Today, Microsoft released patches for 44 security vulnerabilities in Windows and related products. According to Microsoft, at least one of these vulnerabilities is being actively exploited. Organizations that use Microsoft products should patch their software as soon as possible.
The release of software patches, even ones patching actively exploited vulnerabilities, is, unfortunately, not news. But we wanted to take this opportunity to remind our clients about some legal issues related to patching.
Failing to Patch Creates Liability
Updating software is essential to running a modern business. In the past, there was at least some room to debate particular patches due to the possibility that a patch could break legacy software or cause other disruptions. While patch testing and validation is still a critical part of software updates, there is very little tolerance for unpatched software. The Equifax data breach is an excellent case study.
On March 8, 2017, the United States Computer Emergency Readiness Team (US-CERT) issued an alert about a newly discovered vulnerability in software that Equifax used to manage its web applications. The next day, Equifax’s computer security team sent an email to 400 employees directing them to update their software within 48 hours in accordance with Equifax’s Patch Management Policy.
The next week, Equifax conducted an automated vulnerability scan of its network to ensure that all the relevant software was patched. Unfortunately, the scanner was not configured correctly and missed a web application, called the ACIS Dispute Portal. This portal remained unpatched for more than four months.
During these four months, attackers exploited the vulnerability (as well as some other security issues) and stole an enormous amount of personal information, including 145.5 million Social Security Numbers.
Ultimately, Equifax agreed to pay between $575 and $700 million dollars in a settlement with the FTC, CFPB, and 50 U.S. states and territories. It is subject to additional litigation, as well as significant harm to its reputation. Due to its privileged status as one of three nationwide consumer reporting agencies, Equifax will survive. Organizations that do not have such a privileged position may not survive such a widespread security failure.
There are a number of lessons we can draw from Equifax’s experience. First, an unpatched security vulnerability creates almost strict liability. Second, organizations must have systems in place to patch vulnerabilities, including policies, patch testing, and vulnerability scanners. And finally, Organizations must audit these systems regularly to ensure that they are patching their software appropriately.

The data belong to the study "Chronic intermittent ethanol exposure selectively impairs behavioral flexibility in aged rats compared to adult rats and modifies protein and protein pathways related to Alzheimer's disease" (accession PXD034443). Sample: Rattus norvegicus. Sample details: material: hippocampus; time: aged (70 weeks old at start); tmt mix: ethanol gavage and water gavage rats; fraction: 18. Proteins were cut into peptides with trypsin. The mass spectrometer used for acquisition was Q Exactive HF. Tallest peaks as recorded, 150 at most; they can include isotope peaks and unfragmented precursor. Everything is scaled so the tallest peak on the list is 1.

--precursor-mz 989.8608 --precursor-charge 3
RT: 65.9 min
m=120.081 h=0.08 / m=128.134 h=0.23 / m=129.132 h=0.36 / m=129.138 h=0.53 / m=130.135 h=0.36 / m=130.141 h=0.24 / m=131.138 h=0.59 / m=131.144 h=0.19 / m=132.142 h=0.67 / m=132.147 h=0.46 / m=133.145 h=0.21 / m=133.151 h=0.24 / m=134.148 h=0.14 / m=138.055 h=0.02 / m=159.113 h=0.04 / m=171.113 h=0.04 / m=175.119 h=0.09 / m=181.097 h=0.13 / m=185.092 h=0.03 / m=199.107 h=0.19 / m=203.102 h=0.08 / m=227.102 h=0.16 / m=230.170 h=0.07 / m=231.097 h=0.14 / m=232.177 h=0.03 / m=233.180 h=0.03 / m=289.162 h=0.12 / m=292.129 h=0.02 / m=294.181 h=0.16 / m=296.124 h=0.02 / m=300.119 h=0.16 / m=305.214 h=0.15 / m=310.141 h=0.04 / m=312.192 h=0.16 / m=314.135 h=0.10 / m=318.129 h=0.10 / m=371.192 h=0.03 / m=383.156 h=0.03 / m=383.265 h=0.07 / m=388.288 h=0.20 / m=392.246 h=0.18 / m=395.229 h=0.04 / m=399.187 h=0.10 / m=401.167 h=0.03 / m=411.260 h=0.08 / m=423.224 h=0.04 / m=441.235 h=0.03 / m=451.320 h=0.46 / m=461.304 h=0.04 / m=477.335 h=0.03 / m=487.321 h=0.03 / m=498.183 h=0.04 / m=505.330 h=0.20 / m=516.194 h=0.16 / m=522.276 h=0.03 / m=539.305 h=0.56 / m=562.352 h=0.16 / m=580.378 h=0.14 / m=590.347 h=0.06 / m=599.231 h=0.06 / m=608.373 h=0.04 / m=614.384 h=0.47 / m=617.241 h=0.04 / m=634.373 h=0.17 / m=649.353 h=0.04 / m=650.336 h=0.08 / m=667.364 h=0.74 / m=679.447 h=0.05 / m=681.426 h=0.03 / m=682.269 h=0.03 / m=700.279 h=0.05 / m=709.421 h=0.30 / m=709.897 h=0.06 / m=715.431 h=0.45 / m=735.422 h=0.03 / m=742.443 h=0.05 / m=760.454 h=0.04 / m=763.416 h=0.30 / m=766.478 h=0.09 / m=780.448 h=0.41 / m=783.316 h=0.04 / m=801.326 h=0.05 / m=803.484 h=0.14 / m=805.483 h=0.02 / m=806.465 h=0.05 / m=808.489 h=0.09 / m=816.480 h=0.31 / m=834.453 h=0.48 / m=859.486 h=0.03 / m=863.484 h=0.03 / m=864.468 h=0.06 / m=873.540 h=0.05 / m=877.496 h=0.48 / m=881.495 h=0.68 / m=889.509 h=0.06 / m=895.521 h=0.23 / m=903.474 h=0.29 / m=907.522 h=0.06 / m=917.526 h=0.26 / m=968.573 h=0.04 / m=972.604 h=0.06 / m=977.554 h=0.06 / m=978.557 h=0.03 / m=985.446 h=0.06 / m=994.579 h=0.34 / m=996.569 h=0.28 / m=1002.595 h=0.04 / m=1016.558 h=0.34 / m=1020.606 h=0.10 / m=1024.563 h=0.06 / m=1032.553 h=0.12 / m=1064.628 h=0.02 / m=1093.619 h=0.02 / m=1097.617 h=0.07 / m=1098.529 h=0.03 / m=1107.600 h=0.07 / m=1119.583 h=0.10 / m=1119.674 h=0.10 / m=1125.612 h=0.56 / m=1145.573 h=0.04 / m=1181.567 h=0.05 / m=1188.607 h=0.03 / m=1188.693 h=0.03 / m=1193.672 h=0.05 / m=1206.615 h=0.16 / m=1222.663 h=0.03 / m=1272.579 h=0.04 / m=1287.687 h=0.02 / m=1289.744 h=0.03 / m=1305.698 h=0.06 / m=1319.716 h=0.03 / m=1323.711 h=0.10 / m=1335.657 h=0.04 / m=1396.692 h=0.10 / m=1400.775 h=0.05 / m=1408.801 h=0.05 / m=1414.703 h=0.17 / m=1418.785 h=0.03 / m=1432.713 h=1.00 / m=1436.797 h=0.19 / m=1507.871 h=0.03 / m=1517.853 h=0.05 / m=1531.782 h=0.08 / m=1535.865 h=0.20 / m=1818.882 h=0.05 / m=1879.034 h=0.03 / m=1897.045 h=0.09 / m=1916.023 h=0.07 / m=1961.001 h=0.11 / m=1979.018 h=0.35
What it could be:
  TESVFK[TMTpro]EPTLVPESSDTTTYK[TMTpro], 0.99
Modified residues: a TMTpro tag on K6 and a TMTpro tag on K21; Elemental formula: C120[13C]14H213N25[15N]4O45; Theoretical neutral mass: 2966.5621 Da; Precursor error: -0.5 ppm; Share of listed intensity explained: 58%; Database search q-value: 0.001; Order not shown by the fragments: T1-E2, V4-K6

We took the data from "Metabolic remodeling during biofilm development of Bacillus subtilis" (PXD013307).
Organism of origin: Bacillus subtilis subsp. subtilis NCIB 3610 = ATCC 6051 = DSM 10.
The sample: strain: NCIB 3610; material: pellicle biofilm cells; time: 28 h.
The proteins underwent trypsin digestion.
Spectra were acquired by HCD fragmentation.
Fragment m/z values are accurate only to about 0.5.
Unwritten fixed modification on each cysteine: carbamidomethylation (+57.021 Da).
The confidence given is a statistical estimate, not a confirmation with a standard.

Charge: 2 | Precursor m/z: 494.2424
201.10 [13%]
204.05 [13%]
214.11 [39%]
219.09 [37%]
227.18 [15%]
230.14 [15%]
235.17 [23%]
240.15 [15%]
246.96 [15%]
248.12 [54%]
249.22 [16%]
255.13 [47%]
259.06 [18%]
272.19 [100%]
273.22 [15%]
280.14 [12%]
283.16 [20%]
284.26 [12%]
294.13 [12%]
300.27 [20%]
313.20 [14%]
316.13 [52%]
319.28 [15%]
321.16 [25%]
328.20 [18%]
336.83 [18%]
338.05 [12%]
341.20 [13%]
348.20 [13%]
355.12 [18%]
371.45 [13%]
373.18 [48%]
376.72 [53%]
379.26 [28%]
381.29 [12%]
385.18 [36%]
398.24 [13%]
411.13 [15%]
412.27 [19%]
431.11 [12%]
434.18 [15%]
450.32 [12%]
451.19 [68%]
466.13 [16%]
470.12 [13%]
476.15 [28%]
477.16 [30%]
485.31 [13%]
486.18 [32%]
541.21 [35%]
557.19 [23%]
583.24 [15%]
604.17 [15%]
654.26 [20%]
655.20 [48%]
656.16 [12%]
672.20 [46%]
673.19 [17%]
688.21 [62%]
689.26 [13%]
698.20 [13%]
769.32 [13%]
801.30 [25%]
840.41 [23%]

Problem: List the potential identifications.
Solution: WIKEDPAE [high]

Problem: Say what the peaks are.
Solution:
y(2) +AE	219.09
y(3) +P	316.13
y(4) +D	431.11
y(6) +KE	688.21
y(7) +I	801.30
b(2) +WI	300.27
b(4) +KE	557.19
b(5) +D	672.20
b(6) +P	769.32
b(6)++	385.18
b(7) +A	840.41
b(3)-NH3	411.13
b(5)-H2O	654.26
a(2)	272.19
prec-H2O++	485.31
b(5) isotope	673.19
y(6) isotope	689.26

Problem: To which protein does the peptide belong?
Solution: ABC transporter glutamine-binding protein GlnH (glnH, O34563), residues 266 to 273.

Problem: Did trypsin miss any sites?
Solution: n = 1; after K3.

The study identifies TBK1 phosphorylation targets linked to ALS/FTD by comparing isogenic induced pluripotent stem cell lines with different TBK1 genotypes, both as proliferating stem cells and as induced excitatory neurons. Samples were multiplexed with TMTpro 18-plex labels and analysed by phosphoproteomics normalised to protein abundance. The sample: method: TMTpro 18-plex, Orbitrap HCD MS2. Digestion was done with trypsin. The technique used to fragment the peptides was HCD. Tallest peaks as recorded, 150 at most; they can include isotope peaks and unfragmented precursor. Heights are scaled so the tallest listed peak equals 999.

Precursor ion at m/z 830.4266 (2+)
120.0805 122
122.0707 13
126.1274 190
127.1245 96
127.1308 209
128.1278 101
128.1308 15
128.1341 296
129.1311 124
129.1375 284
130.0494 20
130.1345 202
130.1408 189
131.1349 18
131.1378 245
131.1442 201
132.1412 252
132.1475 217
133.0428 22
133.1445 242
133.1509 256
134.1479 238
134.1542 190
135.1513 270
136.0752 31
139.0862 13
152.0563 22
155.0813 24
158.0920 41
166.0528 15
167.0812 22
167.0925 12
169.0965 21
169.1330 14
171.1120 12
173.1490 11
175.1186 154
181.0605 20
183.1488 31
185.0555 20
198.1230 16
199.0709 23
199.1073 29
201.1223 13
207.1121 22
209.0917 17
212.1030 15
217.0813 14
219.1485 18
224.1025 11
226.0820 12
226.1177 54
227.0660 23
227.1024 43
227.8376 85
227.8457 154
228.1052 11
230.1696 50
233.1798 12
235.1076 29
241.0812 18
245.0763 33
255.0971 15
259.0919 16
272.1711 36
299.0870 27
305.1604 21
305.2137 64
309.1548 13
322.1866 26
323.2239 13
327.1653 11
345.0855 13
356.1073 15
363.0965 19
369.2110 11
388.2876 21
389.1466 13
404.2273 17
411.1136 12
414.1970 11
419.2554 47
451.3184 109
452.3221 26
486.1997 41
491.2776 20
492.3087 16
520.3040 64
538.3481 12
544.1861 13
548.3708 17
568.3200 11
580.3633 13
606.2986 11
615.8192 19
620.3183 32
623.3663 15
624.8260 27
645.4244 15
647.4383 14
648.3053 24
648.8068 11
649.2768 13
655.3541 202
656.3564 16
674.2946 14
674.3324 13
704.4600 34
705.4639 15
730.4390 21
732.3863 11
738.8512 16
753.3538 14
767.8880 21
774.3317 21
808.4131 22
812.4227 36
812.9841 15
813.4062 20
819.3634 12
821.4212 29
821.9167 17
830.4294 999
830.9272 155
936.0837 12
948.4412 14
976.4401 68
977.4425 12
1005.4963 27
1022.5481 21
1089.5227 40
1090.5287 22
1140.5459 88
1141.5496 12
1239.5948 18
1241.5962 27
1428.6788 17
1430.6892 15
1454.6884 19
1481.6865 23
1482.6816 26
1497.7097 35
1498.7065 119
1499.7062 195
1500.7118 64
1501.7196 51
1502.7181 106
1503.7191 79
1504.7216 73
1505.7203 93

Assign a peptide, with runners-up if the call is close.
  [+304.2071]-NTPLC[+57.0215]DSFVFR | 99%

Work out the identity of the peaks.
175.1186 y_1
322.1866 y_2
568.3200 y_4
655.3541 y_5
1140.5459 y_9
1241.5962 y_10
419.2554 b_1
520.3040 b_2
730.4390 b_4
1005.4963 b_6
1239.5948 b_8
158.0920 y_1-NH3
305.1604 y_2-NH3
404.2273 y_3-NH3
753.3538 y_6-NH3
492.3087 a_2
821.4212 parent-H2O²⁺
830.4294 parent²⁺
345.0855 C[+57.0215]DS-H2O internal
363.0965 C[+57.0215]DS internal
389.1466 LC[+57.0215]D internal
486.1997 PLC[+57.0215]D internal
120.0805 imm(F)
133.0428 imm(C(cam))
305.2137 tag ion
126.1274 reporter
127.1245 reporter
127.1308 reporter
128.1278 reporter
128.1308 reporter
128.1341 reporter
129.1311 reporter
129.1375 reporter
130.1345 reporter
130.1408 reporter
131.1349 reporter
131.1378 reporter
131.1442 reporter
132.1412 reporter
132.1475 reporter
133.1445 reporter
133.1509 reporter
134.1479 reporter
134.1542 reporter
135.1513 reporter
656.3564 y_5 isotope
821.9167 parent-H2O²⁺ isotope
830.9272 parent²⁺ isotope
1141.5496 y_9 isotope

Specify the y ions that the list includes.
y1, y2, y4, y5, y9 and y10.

Outdated Software Should Be Removed
Software has a lifecycle, and at some point, that lifecycle ends. Software that has reached its End of Life (EOL) must be replaced or otherwise protected. All software has vulnerabilities, and people will continue to discover those vulnerabilities even after software has reached EOL. What changes at EOL is that the software vendor no longer patches those vulnerabilities.
Some legal regimes, such as HIPAA, explicitly address EOL software. But even if an organization isn’t subject to one of those regimes, EOL software is unpatched software and creates the same risks that we saw in the Equifax case study.
There are ways to protect EOL software, especially in circumstances where an organization relies on proprietary software with little in the way of commercial replacement. If an organization decides to use EOL software, it must take the appropriate steps to protect that software and understand the risks involved.
Microsoft’s recent software update release is an excellent opportunity to validate existing patch management and software update programs. A program failure in these areas can create significant legal liability for companies, and the opportunities for failure abound.
If you have any questions about software patching, legal liability, or any related questions, please contact our cybersecurity legal experts at the link below.